Why Jen Gotch Might Be The Most Important Person On Instagram Right Now

You may or may not have heard of Jen Gotch, but chances are a good chunk of the girls in your Psychology class scribble down their assignments in a Bando planner. She just so happens to be the founder of Bando – NBD.

As the boss and creative leader behind such a vibrantly fun and creative company, you’d expect her Instagram account to be filled with nothing but disco balls, roller skates and unicorn costumes (which it is). But what you wouldn’t expect is a candid, brutally honest depiction of what it’s like to be a successful businesswoman who also happens to deal with clinical depression.

We live in a time when incredible strides have been made to normalize mental health issues. The stigma of suffering from a mental illness is being shattered. Woohoo!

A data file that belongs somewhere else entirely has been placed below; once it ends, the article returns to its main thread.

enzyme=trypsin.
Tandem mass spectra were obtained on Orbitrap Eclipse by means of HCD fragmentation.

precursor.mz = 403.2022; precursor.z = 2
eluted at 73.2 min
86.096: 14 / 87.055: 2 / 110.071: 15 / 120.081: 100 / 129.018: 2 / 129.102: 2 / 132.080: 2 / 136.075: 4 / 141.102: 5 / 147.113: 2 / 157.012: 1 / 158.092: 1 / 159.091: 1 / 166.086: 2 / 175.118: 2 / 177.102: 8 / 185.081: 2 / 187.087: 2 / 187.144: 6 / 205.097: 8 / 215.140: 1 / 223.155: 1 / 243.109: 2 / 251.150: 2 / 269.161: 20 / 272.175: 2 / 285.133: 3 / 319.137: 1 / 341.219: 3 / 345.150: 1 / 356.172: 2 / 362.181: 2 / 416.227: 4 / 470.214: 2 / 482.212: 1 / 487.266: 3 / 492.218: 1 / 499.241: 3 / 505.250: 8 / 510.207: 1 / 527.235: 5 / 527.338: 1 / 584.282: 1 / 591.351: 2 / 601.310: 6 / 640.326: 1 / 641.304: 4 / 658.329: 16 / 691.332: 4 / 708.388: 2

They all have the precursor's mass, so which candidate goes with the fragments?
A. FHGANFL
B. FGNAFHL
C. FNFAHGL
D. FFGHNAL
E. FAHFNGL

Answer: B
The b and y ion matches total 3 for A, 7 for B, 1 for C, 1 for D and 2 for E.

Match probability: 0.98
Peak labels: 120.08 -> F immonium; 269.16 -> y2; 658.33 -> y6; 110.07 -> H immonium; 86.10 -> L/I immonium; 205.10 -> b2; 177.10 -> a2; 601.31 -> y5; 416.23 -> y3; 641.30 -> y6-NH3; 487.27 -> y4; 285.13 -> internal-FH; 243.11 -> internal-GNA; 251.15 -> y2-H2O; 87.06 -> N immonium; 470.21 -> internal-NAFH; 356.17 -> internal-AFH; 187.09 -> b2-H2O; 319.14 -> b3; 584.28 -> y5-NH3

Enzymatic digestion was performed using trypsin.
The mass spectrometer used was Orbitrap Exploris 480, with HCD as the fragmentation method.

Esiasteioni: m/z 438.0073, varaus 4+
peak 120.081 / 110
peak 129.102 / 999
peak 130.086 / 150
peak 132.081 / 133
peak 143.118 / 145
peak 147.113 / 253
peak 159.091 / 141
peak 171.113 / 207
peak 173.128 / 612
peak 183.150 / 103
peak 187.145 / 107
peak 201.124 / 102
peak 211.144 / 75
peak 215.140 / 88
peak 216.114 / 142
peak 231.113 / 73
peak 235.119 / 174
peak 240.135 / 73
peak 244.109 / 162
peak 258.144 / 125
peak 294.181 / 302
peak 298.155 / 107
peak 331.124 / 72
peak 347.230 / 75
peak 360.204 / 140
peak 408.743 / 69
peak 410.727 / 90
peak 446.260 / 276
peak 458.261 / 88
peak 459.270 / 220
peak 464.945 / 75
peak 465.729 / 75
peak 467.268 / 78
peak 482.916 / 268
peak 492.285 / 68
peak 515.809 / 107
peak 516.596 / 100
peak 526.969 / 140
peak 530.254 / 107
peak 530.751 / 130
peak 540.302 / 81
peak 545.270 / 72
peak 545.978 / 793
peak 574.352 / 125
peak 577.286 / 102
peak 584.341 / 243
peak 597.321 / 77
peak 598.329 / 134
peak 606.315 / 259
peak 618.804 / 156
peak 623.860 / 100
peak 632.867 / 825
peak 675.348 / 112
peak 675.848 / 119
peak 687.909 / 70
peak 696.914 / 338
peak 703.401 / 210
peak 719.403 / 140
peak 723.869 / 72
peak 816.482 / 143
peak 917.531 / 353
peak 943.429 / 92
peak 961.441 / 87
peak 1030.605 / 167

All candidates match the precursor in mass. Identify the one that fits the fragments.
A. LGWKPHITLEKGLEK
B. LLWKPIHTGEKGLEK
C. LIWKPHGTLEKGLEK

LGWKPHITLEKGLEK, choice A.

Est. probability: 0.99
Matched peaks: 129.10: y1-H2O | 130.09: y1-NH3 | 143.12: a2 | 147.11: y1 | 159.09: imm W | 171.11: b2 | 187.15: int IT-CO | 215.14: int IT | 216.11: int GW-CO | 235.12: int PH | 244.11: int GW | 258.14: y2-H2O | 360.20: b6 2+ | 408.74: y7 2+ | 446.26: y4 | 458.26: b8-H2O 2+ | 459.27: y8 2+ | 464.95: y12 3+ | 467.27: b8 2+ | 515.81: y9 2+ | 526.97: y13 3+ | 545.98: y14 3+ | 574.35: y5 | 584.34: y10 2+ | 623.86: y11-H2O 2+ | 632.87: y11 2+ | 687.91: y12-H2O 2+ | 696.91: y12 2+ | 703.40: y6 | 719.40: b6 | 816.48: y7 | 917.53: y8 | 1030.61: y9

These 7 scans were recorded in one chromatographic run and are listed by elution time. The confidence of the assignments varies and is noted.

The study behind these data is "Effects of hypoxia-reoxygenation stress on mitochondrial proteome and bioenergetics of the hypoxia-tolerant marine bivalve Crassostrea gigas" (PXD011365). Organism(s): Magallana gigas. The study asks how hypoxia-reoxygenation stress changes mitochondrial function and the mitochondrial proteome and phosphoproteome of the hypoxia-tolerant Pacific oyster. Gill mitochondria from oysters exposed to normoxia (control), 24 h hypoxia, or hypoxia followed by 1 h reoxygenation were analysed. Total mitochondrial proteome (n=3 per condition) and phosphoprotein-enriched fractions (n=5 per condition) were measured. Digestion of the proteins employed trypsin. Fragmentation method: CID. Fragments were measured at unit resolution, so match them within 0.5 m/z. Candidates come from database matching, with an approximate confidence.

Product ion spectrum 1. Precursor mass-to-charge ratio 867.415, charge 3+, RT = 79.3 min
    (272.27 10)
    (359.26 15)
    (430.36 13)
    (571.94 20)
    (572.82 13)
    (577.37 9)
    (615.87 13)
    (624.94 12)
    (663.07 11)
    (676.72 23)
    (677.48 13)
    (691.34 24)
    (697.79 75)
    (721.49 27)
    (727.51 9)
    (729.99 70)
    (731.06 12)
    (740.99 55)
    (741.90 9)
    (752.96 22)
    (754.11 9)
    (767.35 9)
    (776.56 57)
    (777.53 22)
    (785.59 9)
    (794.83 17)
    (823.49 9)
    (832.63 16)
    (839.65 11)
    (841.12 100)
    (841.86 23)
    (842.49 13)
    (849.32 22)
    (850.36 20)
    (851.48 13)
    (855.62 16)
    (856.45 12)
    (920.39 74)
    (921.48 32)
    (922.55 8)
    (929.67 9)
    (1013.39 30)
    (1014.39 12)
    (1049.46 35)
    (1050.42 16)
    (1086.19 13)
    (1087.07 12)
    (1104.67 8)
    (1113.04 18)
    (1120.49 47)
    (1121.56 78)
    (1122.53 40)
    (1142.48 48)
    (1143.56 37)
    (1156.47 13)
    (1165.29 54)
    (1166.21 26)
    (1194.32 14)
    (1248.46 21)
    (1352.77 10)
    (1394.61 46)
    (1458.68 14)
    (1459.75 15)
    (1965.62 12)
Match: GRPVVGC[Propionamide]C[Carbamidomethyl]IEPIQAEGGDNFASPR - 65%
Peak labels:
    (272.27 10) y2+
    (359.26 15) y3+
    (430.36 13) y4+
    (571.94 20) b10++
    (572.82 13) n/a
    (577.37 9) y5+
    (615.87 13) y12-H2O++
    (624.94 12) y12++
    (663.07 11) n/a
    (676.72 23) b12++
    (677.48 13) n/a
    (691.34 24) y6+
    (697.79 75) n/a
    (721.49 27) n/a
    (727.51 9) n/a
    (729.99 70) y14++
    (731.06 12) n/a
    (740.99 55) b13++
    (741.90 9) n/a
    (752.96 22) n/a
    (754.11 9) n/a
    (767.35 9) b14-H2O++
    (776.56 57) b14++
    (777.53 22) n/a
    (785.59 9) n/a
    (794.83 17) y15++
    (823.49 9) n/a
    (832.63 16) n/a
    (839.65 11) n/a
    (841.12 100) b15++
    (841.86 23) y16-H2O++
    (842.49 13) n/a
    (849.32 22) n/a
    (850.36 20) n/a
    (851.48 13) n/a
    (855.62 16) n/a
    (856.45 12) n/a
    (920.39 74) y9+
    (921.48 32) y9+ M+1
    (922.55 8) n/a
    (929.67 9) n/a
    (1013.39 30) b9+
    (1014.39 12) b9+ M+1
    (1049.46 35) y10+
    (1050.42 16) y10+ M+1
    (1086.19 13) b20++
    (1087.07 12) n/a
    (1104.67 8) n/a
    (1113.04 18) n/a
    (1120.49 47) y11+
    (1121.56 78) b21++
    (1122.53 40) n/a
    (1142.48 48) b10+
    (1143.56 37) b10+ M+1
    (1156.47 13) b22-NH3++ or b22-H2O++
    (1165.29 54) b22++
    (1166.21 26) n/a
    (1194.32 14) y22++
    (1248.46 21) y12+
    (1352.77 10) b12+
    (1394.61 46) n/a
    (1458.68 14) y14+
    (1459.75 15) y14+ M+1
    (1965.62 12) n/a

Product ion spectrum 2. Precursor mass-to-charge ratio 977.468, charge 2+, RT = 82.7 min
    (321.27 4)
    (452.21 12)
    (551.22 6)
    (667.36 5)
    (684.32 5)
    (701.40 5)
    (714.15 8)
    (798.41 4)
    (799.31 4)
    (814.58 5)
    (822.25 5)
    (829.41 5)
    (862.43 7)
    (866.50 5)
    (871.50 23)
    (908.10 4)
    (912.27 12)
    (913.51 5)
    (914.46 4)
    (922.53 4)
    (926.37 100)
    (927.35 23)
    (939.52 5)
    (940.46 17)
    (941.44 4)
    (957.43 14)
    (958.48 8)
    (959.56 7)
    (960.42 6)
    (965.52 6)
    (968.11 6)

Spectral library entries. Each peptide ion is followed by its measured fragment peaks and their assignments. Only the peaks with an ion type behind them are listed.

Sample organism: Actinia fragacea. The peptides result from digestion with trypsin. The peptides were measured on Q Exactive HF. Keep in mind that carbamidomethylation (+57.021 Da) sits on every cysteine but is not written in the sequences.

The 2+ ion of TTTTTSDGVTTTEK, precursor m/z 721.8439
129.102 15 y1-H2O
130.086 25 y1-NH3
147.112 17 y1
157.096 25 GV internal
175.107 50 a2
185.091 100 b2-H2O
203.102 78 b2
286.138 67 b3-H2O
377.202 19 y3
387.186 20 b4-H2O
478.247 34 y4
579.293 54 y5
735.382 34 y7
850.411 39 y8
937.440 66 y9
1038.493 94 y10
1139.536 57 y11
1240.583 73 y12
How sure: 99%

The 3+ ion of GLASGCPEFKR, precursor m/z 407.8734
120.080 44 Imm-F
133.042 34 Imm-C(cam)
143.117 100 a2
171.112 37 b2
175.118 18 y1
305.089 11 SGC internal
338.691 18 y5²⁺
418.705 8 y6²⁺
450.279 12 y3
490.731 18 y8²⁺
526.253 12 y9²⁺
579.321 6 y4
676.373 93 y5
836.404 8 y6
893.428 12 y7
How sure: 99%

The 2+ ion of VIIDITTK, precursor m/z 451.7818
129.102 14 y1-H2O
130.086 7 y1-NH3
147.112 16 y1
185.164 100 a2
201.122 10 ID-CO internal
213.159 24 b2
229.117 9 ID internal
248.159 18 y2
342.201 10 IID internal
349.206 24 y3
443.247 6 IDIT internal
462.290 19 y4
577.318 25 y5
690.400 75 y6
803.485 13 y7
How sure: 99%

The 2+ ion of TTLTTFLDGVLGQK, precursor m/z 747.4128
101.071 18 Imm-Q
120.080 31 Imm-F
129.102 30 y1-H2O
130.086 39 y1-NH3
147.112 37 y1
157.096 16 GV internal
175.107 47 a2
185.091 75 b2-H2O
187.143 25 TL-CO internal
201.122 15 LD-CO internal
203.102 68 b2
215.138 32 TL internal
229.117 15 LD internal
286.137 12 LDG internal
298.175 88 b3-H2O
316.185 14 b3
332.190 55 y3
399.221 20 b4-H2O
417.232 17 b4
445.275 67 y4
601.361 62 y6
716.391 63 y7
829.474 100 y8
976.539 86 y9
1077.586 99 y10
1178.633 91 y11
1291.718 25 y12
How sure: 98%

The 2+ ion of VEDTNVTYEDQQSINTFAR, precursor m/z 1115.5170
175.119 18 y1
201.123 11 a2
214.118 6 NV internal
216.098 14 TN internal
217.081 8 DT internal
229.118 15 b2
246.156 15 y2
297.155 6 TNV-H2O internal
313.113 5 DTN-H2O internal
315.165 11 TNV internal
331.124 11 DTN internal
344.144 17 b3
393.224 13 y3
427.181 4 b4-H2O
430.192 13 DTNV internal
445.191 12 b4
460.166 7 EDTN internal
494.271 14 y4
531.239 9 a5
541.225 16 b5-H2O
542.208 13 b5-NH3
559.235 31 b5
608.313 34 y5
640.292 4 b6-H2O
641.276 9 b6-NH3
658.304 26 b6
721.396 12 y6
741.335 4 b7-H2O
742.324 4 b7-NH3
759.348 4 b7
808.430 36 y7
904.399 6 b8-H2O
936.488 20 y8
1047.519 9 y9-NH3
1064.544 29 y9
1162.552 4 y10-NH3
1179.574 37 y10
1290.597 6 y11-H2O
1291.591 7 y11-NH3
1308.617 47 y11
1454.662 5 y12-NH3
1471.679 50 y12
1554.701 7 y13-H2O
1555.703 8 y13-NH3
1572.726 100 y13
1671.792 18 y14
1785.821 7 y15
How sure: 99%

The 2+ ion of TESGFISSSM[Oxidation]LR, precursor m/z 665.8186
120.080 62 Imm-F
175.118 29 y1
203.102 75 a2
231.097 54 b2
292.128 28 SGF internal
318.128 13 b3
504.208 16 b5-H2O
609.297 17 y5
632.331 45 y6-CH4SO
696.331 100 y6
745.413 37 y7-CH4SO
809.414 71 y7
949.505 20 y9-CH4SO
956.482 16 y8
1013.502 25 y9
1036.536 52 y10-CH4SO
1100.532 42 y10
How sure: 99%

But we’re not totally there yet. There are so many unique sides and facets to mental illness that have yet to be spoken about.

In Jen’s case, being a powerful, successful, creative woman who people would think “has it all”, and admitting that oftentimes she feels like a failure, a fraud, and incredibly overwhelmed. To the point of physically not being able to speak or move, despite her booming business.

She’s shattering misconceptions that depression goes hand-in-hand with laziness.



She shared candidly about the two sides of emotions we often feel on birthdays. 







She’s shared her lowest lows (and oftentimes rates her level of happiness on a scale of 1-10). 



But she also shares the good days to illustrate the complexities of mental illness.




In the realm of social media, cropping, a filter or a perfectly witty caption can cover up a lot, or make something seem one way, when deep down, we might be feeling the exact opposite. So thank you Jen, for using your platform to be honest and vulnerable.

Follow Jen’s journey @jengotch





Molly Longest

Co-founder, Creative Director Her heart belongs to: leather jackets, live music, Moscow Mules and getting that perfect picture Her guilty pleasures: frequenting the taco truck down the street a minimum of two times a week and talking to strangers' dogs in Central Park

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